The “Paw Patrol” television series is designed with a single-minded focus to (1) get kids to identify with the characters and (2) get parents to buy toys, t-shirts, books, hoodies, underwear, toothbrushes, birthday party decorations, watches, and so many more toys. It is exceptionally skillful at building enough tension before a reassuring laugh or satisfying save. And like Smurfs or Disney’s Seven Dwarfs, the pups have just enough one-attribute personalities (clumsy, hungry, etc.) to be easy to connect to and to generate a catchphrase kids can anticipate. The stories are empowering, with the young characters saving the day with their courage and mastery of cool technology. There are some nice lessons about confidence and teamwork, a more-funny-than-scary villain, and impressive guest stars voicing minor characters, including Kristen Bell, James Marsden, Lil Rel Howery, and Kim Kardashian (as a pampered poodle social media star) and her children. But when I smiled, it was more often remembering the Oscar Isaac sketch about Paw Patrol on “Saturday Night Live” than about what was on screen.
In the world of “Paw Patrol,” a collection of assorted Justice League-style puppies led by a 10-year-old boy named Ryder (newcomer Finn Lee-Epp) perform every possible rescue needed in Adventure City by air, land, and water. They are the Police Department, the Fire Department, and the Coast Guard. Kids can identify with Ryder because he’s a child, but they can also imagine themselves in his role as a kind of patient, benevolent parent. He’s independent (we never see Ryder’s family), supremely capable (masterminds technology the Pentagon would envy), and ever-encouraging but always prioritizes the pups’ safety. And he constantly reminds them of the importance of teamwork.
The lovely young actress Mckenna Grace voices Skye, who takes center stage here as Chase did in the first film (then voiced by Iain Armitage, now by Christian Convery). Skye is brave, resilient, dedicated, and supremely capable like the other pups. But she is still struggling with feelings of inadequacy going back to her earliest days as the runt of a litter, the only one who was not adopted. Left behind, she ran away to follow Ryder but got stuck in the snow. He rescued her and made her part of the group. It bothers her that the other pups are growing bigger, but she is not.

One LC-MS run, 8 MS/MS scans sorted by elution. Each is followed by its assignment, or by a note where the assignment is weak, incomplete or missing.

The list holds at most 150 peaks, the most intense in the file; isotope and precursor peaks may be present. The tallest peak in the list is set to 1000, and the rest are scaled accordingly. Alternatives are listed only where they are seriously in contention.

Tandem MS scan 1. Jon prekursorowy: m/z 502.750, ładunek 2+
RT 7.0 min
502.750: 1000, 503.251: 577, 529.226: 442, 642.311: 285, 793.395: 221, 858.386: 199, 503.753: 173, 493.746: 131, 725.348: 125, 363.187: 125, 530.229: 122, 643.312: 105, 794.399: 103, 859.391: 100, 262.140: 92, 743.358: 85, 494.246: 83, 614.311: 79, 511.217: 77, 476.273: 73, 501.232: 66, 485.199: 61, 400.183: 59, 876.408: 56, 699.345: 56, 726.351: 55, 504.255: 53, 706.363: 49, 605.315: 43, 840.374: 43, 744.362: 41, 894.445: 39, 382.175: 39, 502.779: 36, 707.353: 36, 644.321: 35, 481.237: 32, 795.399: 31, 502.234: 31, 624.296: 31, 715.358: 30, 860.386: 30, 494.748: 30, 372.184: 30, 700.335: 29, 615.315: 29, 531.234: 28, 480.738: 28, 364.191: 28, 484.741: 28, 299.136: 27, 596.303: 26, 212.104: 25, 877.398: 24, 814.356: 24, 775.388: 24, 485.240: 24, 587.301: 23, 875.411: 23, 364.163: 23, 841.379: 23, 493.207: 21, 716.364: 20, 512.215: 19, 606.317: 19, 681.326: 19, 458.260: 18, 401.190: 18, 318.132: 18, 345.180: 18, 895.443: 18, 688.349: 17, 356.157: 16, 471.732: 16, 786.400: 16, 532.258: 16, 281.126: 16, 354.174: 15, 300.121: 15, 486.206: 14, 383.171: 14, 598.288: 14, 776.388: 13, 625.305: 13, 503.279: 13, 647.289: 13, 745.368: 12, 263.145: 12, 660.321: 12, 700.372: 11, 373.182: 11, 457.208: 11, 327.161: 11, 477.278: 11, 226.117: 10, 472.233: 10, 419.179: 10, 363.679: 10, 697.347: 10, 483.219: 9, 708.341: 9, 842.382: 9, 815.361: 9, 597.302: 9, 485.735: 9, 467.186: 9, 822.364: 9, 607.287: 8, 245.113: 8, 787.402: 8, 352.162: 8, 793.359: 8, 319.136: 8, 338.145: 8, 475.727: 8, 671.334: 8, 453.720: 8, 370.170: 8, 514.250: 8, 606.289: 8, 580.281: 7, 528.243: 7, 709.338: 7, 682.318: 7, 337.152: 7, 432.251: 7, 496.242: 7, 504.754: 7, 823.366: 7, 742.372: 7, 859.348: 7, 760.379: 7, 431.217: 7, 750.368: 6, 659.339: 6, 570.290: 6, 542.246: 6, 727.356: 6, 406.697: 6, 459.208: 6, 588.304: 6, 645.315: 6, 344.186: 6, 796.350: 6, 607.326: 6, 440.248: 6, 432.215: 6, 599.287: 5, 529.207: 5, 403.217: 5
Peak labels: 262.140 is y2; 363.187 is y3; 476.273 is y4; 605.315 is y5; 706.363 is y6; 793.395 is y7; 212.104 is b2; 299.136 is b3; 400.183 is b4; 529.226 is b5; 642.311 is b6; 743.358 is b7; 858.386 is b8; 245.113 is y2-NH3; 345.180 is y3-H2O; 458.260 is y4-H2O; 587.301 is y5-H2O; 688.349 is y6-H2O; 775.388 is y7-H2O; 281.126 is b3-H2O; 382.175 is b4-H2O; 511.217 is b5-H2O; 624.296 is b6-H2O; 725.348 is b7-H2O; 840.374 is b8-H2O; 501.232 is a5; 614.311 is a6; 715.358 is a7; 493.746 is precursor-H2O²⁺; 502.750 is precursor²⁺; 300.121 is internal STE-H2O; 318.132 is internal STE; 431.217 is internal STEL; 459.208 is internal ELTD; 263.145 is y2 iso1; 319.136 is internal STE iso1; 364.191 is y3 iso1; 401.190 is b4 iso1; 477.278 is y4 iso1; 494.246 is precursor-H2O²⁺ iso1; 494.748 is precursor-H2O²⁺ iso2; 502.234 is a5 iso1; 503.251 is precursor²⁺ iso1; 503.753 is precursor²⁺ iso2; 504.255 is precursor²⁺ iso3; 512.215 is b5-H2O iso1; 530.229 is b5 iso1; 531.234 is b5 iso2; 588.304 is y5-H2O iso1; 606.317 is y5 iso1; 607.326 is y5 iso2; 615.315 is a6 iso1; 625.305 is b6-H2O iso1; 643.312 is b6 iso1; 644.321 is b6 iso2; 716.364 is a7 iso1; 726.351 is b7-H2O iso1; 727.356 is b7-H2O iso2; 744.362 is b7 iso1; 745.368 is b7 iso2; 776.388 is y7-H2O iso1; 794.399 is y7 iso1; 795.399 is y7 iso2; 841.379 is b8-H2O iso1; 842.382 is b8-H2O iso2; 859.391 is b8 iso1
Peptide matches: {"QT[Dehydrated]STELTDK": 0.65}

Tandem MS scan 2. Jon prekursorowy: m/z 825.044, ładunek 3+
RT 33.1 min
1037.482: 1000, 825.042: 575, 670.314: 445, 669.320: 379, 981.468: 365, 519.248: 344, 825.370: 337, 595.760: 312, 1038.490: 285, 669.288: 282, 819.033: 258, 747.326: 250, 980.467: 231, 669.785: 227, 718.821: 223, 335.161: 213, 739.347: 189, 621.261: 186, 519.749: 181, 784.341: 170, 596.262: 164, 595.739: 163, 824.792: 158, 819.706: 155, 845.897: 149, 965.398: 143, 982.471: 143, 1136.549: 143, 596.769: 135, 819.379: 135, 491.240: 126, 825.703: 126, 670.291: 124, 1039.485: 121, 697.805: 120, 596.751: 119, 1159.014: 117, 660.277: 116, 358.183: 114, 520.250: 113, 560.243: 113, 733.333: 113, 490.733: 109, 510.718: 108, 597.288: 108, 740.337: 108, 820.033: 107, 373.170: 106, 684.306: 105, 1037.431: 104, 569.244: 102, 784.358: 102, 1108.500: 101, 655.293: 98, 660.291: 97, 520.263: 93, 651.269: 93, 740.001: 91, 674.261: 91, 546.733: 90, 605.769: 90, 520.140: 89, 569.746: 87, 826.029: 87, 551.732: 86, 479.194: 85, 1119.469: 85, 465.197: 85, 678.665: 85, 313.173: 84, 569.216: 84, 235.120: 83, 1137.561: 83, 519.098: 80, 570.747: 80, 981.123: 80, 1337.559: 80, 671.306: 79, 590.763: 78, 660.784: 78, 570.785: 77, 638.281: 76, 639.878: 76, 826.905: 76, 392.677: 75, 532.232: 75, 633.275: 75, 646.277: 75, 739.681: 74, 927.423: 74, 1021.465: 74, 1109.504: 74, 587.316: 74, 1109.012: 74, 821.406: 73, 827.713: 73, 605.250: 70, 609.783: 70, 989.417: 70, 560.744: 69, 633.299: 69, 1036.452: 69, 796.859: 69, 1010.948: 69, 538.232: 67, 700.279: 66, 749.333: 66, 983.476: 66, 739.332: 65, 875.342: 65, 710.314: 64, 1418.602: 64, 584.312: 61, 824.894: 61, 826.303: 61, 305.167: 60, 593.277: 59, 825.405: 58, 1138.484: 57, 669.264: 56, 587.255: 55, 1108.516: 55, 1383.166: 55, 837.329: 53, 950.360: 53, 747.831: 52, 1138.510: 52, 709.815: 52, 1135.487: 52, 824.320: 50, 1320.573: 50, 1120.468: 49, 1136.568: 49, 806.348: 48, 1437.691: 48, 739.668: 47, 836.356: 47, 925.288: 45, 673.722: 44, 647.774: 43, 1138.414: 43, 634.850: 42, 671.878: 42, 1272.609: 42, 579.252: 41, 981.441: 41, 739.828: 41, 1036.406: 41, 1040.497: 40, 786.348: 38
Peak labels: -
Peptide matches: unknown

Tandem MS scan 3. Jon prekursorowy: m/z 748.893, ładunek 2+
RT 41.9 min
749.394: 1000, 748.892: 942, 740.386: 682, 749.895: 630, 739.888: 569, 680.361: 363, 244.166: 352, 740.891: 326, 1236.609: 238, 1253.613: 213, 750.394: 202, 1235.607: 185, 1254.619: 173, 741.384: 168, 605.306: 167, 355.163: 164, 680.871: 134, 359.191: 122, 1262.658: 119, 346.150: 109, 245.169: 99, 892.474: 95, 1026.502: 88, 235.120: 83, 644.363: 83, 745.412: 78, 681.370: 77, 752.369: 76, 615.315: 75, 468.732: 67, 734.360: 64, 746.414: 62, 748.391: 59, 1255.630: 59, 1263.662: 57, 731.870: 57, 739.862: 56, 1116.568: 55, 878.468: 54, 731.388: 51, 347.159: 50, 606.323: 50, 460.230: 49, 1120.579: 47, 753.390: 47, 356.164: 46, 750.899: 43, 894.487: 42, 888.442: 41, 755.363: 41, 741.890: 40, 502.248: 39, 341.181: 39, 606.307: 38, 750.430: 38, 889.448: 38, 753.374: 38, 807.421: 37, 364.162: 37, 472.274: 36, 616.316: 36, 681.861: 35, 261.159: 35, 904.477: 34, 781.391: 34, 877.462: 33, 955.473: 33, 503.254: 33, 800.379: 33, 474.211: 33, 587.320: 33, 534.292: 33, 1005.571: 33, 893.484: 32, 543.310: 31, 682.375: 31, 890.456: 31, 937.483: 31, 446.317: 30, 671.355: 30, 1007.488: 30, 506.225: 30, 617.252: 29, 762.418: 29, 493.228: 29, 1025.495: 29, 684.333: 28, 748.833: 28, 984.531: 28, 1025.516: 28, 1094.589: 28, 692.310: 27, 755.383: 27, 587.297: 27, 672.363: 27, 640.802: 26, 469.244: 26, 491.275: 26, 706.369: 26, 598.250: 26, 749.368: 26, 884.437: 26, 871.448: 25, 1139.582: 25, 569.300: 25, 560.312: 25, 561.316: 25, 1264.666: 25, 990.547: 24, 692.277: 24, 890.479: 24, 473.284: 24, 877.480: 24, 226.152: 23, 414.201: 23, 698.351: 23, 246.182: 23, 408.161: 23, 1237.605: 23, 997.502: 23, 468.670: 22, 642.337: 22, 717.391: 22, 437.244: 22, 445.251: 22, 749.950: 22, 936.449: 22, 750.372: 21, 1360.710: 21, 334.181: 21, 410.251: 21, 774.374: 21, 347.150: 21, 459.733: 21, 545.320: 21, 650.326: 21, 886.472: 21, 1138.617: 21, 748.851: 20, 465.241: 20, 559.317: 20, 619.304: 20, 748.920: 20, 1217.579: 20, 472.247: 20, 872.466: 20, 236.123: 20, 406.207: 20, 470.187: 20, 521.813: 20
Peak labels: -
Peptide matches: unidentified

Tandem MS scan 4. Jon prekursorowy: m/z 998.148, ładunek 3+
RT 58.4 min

Taraji P. Henson is a delight as this film’s villain, Victoria Vance, with a delicious evil laugh. Victoria keeps insisting she is not a mad scientist, but as we see her using magnetism to pull meteors out of orbit, that’s what she is. Those meteors have a mysterious power source that will become central to the storyline. Fans of frequent Paw Patrol nemesis, former mayor and cat-lover Humdinger (Ron Pardo), will be glad to see him turn up as Victoria’s cell-mate, who helps her escape from jail.
The Paw Patrol pups can do almost anything with their planes, boats, vehicles, and command center, letting them see into every part of Adventure City. It’s so extensive that it magically re-appears after the headquarters is destroyed. But maybe after more than 200 episodes and another feature film, they need some new ideas. So, let’s give them all superpowers! One of the mysterious meteors has crystals inside, conveniently one for each pup. The crystals amplify each one’s special abilities, which should provoke worthwhile family conversations. It is also more intense than the earlier G-rated film, earning a PG for some peril and “cartoon violence.” No one gets hurt, but there’s a lot of smashed property.
From the start, a character makes it clear: “They’re cute little puppies who drive around in cars. I know that sounds weird, but just go with it.” Does this need to be a feature film? No. Will parents enjoy it? Only if they nap through everything but the guest star voices and passing popcorn to their happy children. Is going to see this movie literally buying into a delivery system for consumer hegemony? Sure. Is it a worthwhile transition object to get children used to the thrill of seeing stories they love on a giant screen in a dark room? Of course, it is.
NOTE: The film is preceded by a short featuring Dora the Explorer about saving the egg of a fantasy creature.